Before we finish listening to student speeches, I will remind the class about their listening notes requirements from yesterday. I will also remind them that even if they have already presented their speeches, they need to be mindful of how scary this process can be and be polite to their classmates who have yet to present.
One of the more difficult things to assess with the new standards is listening. I try to have some sort of written activity to go along with all speaking that we do in class, but one thing I'd like to get better about is monitoring and/or modeling good listening behavoir. Assessing the standard (CCSS.ELA-Literacy.SL.9-10.3) really only requires that we look at how they respond to a speaker's point, organization, etc., but I think there are soft listening skills that are just as important to teach/assess, like making eye contact and showing engagement with the topic. I don't know that I will be able to do all of this "instruction" here, but it is definitely something I am thinking about and hope to bring in more as the year progresses.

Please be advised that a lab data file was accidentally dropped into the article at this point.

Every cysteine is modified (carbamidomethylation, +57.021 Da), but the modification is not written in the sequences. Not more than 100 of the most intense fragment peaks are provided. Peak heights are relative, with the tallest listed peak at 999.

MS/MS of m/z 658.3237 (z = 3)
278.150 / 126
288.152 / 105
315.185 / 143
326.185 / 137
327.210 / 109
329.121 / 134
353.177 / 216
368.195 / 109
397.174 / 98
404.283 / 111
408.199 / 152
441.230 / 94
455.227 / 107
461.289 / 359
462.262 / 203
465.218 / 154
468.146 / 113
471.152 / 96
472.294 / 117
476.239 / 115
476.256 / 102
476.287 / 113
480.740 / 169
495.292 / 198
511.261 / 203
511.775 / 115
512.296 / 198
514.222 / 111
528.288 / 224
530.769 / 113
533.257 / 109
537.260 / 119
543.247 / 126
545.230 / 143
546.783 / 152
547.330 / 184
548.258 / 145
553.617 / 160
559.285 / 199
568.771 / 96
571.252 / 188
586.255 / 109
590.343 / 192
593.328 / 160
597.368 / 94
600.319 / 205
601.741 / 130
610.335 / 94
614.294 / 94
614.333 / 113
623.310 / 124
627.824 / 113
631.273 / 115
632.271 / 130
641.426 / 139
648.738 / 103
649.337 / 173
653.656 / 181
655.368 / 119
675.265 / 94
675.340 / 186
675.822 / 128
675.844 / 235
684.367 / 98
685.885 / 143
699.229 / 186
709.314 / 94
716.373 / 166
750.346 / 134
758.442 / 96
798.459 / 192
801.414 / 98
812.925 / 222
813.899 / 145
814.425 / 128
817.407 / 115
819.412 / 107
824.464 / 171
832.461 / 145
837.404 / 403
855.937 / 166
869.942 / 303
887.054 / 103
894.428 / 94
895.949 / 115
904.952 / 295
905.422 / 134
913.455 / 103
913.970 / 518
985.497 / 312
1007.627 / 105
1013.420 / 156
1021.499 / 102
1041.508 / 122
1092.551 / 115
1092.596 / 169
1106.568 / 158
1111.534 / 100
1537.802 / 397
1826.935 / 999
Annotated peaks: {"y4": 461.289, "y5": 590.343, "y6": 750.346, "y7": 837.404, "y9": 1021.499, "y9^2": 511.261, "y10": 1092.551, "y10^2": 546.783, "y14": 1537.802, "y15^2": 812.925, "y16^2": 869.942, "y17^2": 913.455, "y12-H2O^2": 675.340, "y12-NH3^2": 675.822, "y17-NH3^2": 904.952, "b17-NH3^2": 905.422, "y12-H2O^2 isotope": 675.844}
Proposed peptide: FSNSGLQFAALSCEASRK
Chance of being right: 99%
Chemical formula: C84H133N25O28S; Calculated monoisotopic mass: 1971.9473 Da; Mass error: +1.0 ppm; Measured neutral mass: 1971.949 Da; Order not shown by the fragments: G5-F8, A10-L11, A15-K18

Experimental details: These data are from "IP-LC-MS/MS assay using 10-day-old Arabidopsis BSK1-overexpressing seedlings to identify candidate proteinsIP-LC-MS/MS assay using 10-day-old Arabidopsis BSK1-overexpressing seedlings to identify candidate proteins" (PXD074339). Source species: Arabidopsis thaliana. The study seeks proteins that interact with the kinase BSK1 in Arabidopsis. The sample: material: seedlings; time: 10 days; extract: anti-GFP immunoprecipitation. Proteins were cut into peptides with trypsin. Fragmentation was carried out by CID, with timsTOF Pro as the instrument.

We don't have as many speeches to get through today and I will use the same method for calling them up to present as I did yesterday.
Inevitably, the stragglers who don't feel ready will try to back out of doing their speeches at the last minute. I will remind them that they are required to present their final products in front of an authentic audience of their peers and tell all the students that if they opt to postpone, they will have to present in front of the whole class tomorrow.
Two days of speech giving is not ideal, but I feel confident that the time is well spent as I assess them on three of the six Speaking and Listening standards (CCSS.ELA-Literacy.SL.9-10.6 and CCSS.ELA-Literacy.SL.9-10.4).
Here's a clip of one of my final speeches of the two day marathon. She is speaking about her love of rugby, which represents one of the many very personal speech topics students chose.
Once we've finished the speeches, I will collect all their written work, which includes their folders (samples and explanations here), their listening guides and any other drafted materials from the research and speech-writing process. I will congratulate them on a job well done (as I'm sure their speeches will be brilliant) and ask them to give themselves a hand one more time.
Whatever time is remaining, I will allow students to use for reading. A Tale of Two Cities, book one, is supposed to be finished by tomorrow, so hopefully this will be helpful time to catch up/review what they have already read.
I would like to read with them during this time, but I anticipate that I will be helping students organize and turn in their speech work.